Some Things You Just DON’T Do at A Southern Funeral (or any other funeral, for that matter)

Of course, no one enjoys going to a funeral. It has been said that some of the strangest things happen at wedding and funerals. The South is no exception. However, here in the South, we have a few ways of doing things that are unique. Here are some tips for surviving a Southern funeral.

1. Do not say,” I know how you feel.” That is straight up stupid and wrong. No one ever truly knows how another person feels. In the south, some families have certain rituals when someone passes away. Some of them may seem strange to others. But whatever you say, don’t say that! Under no circumstances are you to indulge in your old, worn-out sob story about any losses you may have endured. The recent loss has caused enough misery and we do not have the time or energy to comfort you, at that time, but maybe later we will bring you a homemade pie.

2. Do not bring a dish to my house that you expect me to wash and return to you. If you are kind enough to bring a dish, bring it in a container that does not need to be returned. From personal experience, I could not remember who brought what in each dish and worried myself into illness trying to get the damn serving platters back to the rightful owners. It was not worth the effort. If you really want to help, get a gift certificate to Longhorn Steakhouse. That would be the bomb diddly! I would also recommend one of those delivery services that bring you ready to cook or already cooked meals!

3. Do not say, “let me know if you need anything” if you do not mean it. Southerners pride themselves on their ability to take care of themselves and their families. We come from a longline of hard-working folks. However, during times of grief or strife, we may ask for help. So, if we ask you to take our kid for the evening, do not be surprised. If you do not know how to entertain kids, send them out into the yard with an air nail gun. I promise you they will figure it out! If that fails, try Benadryl. That stuff is made by “sleepy fairies” and will buy you hours of peace and quiet.

4. Do not get carried away with your expression of your grief. No one is allowed to openly grieve more than the family of the deceased. By this I mean, if the family is calm and collected while at the funeral, you cannot be in the corner screaming and crying like a baby. Some Southerners believe their grief is private and grieve in private. It is hard enough to have to attend a funeral for a loved one, but to have to deal with someone coming up to you in crazy tears is too much. If you are having a break down at a funeral, take it somewhere else until you get a hold of yourself.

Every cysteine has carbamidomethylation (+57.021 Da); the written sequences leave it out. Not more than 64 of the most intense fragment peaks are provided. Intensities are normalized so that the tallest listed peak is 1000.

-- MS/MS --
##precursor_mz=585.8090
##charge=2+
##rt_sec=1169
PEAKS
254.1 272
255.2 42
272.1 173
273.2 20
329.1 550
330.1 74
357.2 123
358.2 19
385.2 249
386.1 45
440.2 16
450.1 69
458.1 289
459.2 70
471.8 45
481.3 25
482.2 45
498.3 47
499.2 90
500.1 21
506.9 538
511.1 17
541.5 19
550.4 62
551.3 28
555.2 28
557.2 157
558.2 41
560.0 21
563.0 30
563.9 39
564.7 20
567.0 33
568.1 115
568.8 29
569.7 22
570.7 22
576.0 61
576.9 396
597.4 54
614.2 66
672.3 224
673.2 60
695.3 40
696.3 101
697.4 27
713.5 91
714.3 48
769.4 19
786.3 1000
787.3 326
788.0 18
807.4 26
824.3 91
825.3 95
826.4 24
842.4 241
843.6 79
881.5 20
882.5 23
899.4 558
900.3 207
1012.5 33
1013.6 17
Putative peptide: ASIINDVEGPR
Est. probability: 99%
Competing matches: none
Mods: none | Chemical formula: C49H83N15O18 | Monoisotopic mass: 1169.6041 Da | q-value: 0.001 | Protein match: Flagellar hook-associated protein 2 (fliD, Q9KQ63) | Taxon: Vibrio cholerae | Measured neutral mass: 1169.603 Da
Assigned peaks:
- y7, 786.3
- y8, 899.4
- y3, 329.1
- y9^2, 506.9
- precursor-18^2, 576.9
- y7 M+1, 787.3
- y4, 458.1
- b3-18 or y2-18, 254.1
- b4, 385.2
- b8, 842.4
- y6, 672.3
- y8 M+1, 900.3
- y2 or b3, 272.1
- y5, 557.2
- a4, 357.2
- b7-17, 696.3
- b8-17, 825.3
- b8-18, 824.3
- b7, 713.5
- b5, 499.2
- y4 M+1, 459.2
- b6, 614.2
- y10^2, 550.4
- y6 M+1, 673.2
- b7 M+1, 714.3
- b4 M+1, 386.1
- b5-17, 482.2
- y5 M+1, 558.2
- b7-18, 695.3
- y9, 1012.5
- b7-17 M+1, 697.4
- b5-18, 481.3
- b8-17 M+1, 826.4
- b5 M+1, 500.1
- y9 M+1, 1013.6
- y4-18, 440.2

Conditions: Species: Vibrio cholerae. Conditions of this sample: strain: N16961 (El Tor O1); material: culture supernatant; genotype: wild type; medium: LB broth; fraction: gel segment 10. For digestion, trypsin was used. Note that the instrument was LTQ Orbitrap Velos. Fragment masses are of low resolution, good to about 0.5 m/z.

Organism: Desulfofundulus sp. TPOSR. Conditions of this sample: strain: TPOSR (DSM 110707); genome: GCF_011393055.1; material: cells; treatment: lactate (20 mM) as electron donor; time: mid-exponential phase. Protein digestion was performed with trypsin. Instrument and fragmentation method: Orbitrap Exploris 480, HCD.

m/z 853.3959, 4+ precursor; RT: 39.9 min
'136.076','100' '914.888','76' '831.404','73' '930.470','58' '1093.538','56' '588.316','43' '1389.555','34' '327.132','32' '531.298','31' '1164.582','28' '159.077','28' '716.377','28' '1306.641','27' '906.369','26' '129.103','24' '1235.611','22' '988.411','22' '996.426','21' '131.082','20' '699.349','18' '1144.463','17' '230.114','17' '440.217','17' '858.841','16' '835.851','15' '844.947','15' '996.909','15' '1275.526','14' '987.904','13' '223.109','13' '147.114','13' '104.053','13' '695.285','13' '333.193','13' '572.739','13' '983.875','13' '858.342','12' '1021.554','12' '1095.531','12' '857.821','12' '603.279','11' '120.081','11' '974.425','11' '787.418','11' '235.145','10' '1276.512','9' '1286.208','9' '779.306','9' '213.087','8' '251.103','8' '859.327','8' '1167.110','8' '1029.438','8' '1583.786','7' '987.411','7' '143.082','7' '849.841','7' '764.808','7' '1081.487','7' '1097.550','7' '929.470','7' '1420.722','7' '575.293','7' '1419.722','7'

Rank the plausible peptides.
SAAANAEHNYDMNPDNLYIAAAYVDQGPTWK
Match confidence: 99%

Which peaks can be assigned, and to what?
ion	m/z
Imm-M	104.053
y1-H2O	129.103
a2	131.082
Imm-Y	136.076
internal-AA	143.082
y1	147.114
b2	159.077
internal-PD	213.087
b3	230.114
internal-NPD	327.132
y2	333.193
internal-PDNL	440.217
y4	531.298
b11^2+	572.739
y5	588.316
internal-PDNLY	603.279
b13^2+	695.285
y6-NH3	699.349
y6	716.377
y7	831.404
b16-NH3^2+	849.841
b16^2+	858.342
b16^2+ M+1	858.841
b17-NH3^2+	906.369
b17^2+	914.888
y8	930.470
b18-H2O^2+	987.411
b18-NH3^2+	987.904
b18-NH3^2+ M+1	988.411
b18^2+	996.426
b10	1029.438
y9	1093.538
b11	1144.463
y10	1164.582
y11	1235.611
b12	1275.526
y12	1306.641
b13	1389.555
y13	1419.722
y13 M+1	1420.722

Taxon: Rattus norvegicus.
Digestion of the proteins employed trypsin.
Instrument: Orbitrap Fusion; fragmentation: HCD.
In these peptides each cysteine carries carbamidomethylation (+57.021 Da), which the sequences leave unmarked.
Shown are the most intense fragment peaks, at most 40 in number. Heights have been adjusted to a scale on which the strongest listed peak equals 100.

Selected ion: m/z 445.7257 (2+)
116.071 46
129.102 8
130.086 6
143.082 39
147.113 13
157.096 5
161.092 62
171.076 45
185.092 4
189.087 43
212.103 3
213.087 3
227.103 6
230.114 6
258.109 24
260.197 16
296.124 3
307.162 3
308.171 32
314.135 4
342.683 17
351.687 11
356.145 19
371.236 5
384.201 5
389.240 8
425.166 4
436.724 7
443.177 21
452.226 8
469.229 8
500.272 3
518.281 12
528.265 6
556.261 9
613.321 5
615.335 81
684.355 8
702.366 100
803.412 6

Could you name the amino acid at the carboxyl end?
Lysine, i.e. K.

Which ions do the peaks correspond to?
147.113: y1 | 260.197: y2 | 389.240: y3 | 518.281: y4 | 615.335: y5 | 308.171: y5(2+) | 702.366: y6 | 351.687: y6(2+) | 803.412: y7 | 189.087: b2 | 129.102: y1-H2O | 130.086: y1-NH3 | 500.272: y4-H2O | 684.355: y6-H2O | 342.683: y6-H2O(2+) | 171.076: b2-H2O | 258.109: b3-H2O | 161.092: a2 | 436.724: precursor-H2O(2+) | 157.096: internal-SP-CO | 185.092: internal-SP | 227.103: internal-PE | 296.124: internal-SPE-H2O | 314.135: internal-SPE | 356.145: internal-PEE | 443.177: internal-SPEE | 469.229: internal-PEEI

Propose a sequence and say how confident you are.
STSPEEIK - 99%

My family for example. My great uncle AJ (Andrew Jackson West), good Southern name, passed away when I was young. The entire family attended the funeral. I met aunts, uncles and cousins that I had only heard about or seen in pictures. My great uncle was a cantankerous, old fart, but a funny man. He worked hard all his life in the railroad business. Uncle AJ had two grown daughters that attended the funeral with his widow. One of the daughters had had a tumultuous relationship with AJ throughout her life.  At his funeral, she could not keep it together. I mean she was openly sobbing and crying throughout the graveside service to the point to cause others to stare. Meanwhile, my great aunt, wife of the deceased, is trying her best to keep her composure, in spite of the situation. The finale was when AJ’s daughter broke away from the grasp of her husband, who was physically supporting her, in order to throw herself across the casket and sob. I was so shocked to see this grown woman physically drape herself across the casket and hearing her screaming inaudible words into the side of the casket. At that point, my great aunt “cracked.” My great aunt did not like outward displays of grief such as this. The daughter was then lead away by her husband at the request of my great aunt.

Some Things You May Do at a Southern Funeral

1. You can  help with setting the tables, put out food and get drinks ready for after the services. This may not seem like a large task, but hospitality is our specialty. In the South, we pride ourselves on our ability to dote on others and make people feel welcome. Good food is a large part of having people over.  At a Southern funeral, the food to be served after the funeral will be discussed at the church service, the grave side service and all throughout the car ride to the after services gathering. The food will also be discussed for several weeks after the funeral, along with the how the flowers looked. This is how we do it.